BLOG: Laser Effects: Movement and Colour
Falling costs and improvements to the technology used in laser show projectors have enabled the special effect lighting to become far more accessible to users than could have ever been imagined, even just a few years ago. It’s now possible to purchase multi-watt projectors that can be held in one hand, making them very easy to install. As the projector size and cost have shrunk, so too has the need to be so hands-on with the trickery inside the box. More robust scanners and laser sources have started to make laser projectors just like any other consumer electronics item, where it is no longer necessary for the user to have an understanding of how the device fulfils its function. Today’s units are really living up to the plug and play moniker.
This article has been written to help briefly explain some important concepts about a range of common laser effects, and how these have an impact on the exposure their use may create.
It should be said at the outset, this article is not intended to say what is safe and is not safe to direct at people. To determine that, a person needs to have a thorough understanding of how their laser system’s parameters behave, and the consequences these have on any proposed exposure. As a minimum, anyone wanting to consider audience scanning should have a calibrated laser power meter and know how to use it, and be aware of what it can and can’t measure. The projector should also incorporate especially designed safety features such a properly configured PASS and Safety Scan lenses, (these features go far beyond the minimum product safety features specified for CE marking purposes). Getting it wrong can lead to eye-damaging exposure levels in a fraction of a second.
The seasoned laser operator will likely be aware of many of the points about to be mentioned, but with lasers now affordable enough and hands-off enough for anyone with an interest to acquire and use, I thought it would be worthwhile to give a brief overview of how different effects create varying exposure conditions.
So, back to the effects overview, the two little mirrors that appear to mounted on motors behind the glass output window of the projector, (never look into this, unless you are certain the power is off and the laser disabled), are used to move the laser beam so that it follows a beam path. The mirrors are arranged at 90 degrees to each other, enabling the beam to be moved in the x and y axis simultaneously. When the beam moves fast enough, the appearance begins to trick the eye, as it starts to trace out a seemingly solid path of light. For instance, if the beam repeatedly traces the outline of a circle, the projected effect looks like a solid tunnel. This tracing of beam paths is basis of all scanning laser effects. But there is a little more to it than just a simple movement of the beam. To achieve different looking effects, how fast and how far the scanners move in a given time also affects how the laser effect looks.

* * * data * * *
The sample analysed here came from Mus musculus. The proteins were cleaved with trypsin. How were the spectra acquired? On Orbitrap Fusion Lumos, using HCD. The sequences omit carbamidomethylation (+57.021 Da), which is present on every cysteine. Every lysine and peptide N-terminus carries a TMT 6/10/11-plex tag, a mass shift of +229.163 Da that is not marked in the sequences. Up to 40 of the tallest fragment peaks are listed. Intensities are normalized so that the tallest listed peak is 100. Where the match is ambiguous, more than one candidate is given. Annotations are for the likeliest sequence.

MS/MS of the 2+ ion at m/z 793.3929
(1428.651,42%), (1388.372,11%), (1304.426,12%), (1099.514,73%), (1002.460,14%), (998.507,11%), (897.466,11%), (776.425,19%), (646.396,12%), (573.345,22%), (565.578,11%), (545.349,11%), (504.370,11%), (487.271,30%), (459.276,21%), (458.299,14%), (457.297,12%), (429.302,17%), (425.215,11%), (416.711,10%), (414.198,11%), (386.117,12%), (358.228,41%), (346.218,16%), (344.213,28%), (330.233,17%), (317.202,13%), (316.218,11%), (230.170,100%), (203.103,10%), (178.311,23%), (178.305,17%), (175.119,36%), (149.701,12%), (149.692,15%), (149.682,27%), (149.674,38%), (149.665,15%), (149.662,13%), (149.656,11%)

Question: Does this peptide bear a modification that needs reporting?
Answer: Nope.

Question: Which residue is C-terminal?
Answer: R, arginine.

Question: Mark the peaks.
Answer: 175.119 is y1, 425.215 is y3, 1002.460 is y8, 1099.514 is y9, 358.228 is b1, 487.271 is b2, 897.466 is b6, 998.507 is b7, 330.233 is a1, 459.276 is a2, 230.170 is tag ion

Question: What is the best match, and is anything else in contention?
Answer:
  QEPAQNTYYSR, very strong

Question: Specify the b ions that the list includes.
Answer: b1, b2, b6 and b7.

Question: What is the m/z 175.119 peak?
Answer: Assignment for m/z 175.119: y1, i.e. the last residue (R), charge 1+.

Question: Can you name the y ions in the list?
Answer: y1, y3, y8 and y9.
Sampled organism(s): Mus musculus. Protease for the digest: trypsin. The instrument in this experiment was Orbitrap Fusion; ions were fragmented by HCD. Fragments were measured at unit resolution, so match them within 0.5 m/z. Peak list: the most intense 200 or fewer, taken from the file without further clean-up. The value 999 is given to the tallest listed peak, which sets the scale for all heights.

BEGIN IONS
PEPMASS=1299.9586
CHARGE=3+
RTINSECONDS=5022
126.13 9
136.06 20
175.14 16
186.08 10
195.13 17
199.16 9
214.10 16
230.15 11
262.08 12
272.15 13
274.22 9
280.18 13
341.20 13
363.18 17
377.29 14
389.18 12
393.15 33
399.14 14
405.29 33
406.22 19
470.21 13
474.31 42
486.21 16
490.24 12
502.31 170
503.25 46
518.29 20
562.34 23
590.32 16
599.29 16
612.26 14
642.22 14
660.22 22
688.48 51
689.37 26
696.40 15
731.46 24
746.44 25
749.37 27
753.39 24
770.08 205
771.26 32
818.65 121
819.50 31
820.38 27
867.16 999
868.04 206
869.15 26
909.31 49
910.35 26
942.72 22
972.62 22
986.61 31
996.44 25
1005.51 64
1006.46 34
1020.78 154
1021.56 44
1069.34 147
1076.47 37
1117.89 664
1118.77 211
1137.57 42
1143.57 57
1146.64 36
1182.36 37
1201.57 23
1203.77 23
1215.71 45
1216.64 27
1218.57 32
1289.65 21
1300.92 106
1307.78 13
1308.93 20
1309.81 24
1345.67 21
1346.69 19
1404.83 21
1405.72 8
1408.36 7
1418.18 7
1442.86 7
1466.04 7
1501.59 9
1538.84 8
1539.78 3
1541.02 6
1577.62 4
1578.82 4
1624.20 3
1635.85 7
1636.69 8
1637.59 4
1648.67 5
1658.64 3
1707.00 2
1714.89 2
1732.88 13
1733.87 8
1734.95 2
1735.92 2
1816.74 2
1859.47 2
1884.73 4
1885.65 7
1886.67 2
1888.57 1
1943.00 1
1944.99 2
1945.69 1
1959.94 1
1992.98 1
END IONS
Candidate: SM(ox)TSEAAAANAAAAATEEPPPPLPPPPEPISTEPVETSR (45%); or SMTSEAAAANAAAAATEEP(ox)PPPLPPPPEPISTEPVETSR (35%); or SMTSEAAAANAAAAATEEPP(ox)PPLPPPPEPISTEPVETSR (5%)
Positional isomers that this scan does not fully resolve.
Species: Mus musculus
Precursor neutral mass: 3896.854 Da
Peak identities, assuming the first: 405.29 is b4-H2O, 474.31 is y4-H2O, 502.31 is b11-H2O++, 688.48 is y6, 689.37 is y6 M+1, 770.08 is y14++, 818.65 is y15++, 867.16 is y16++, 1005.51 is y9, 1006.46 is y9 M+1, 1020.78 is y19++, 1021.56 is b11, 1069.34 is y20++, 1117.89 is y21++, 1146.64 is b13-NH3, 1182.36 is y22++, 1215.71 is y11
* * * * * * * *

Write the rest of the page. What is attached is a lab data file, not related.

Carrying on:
So let’s look at some of the popular effects used in shows:
A beam that is stationary, creates a high-risk exposure situation, with all the energy present during the time it remains directed to a single point. This type of effect should never be directed at people; even if used in fast moving chase sequences, which cause the beam to be momentarily stationary and still remain a hazard. These single beam effects, which can look very dramatic, should always be reserved for overhead effects.